I always think, when I’m in a museum or a place like this, that there’s such an abundance of fabulous stuff, and everybody is so busy gawking at the headline items like the temple above, that they practically walk past wonders like those below:
If this were in my garden, it would be admired every single day, not passed by on the way to something more impressive. Here it’s another rock in a rock pile. Injustice, really.
Outside of Glanum, just across the road (where cars and bikes come screaming down the hill and don’t stop for the crosswalk–beware!), are two more Roman wonders, called “les Antiques.”
Above, the Mausoleum, or Cenotaph of the Julii, from 30-20 B.C. It’s unusual for having a rectangular base with a round top. The base is elaborately carved.
Right next to it is the Triumphal Arch, showing Caesar’s conquest of the Gauls. Way to rub salt in the wound, eh?
Also, right next to Glanum is Saint-Paul de Mausole, the psychiatric hospital where Vincent Van Gogh spent a year. We didn’t have time to visit on this trip. Gotta go back!
Takeout isn’t a thing in France, at least not in the New York-millions-of-menus-under-the-door sense.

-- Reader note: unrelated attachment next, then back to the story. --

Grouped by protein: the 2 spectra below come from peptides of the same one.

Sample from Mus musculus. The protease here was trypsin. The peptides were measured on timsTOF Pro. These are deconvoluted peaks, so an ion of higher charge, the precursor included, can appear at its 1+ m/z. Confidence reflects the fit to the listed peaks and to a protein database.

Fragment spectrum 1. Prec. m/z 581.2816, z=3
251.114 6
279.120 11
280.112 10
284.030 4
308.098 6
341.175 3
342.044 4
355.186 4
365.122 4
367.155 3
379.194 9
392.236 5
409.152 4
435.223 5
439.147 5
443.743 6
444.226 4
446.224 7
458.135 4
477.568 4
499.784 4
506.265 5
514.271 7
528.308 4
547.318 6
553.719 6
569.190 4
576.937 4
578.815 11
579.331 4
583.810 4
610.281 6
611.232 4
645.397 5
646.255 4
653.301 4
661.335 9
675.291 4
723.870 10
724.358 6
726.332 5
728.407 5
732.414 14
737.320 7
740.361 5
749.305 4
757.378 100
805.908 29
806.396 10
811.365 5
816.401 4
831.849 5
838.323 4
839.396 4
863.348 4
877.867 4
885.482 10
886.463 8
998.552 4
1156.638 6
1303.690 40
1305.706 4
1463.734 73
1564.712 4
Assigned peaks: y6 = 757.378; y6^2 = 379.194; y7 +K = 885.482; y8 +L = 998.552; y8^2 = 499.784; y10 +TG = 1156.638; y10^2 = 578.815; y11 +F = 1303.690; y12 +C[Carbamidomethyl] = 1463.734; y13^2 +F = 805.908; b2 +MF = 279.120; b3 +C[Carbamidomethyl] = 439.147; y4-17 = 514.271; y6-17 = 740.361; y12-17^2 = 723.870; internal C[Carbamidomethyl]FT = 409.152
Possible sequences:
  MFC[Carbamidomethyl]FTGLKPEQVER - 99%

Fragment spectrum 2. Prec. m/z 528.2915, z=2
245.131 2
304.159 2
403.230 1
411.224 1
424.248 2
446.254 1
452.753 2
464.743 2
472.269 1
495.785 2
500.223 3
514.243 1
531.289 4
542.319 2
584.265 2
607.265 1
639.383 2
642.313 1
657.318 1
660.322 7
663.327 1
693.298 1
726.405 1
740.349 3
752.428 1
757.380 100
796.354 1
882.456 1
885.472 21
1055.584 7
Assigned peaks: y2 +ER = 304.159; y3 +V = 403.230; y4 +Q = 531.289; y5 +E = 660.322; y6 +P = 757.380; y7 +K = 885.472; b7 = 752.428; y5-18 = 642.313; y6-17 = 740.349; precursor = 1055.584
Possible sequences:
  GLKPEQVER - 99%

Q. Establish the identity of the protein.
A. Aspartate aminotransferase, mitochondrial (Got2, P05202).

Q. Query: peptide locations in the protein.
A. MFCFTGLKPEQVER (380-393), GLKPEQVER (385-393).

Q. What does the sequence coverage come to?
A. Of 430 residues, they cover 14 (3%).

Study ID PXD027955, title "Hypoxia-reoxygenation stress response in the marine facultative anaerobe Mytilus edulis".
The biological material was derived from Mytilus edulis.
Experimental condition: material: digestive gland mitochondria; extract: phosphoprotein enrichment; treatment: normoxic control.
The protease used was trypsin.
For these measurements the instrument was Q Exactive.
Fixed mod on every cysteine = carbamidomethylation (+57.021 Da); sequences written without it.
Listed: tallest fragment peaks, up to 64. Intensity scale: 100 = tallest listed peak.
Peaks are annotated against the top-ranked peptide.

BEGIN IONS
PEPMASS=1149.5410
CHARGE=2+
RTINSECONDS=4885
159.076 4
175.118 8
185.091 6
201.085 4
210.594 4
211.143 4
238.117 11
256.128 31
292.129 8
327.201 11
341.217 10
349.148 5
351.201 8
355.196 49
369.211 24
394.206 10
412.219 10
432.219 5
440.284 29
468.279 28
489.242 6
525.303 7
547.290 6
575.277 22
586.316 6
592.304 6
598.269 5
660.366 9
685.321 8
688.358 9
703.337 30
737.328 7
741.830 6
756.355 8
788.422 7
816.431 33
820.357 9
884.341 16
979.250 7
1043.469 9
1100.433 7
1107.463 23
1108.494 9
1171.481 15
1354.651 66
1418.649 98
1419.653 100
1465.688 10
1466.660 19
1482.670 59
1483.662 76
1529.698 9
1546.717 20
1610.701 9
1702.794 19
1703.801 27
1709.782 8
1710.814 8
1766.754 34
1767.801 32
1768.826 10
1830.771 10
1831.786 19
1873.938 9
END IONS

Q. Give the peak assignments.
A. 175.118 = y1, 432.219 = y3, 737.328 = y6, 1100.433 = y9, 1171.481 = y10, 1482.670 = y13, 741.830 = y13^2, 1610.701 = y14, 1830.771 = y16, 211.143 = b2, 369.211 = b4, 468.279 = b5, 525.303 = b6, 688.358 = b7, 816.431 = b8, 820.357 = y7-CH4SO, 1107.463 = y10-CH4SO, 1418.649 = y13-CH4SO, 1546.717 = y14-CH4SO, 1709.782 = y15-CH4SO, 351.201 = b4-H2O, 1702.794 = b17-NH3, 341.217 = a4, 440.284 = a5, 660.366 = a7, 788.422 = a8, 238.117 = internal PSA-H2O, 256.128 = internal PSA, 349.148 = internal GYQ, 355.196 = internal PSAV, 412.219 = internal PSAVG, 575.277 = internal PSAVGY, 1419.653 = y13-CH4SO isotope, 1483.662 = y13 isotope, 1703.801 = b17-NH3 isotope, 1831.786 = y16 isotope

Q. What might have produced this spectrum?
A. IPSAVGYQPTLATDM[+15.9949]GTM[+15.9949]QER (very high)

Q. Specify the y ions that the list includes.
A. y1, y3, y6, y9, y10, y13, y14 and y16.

Aside from pizza and Chinese food, and of course McDonald’s, restaurants don’t usually do dishes à emporter–to take away.
The French have their own forms of takeout. You just have to know where to look.
This can be especially useful if you’re renting an apartment for your vacation and you have a kitchen at your disposal. After all, it can get to be a bit much–for the budget and the waistline–to eat all one’s meals in restaurants. Not to mention that doggy bags aren’t done in France. You can’t just eat half and take the rest home for the next day.
The top place for takeout is la boucherie, or the butcher. France still has lots of small butcher shops, which often have homemade dishes on offer as well as raw meat. I counted 24 mom-and-pop boucheries in the yellow pages for Carcassonne. And if the butcher has volaille–poultry–there’s a good chance they also sell roasted chickens.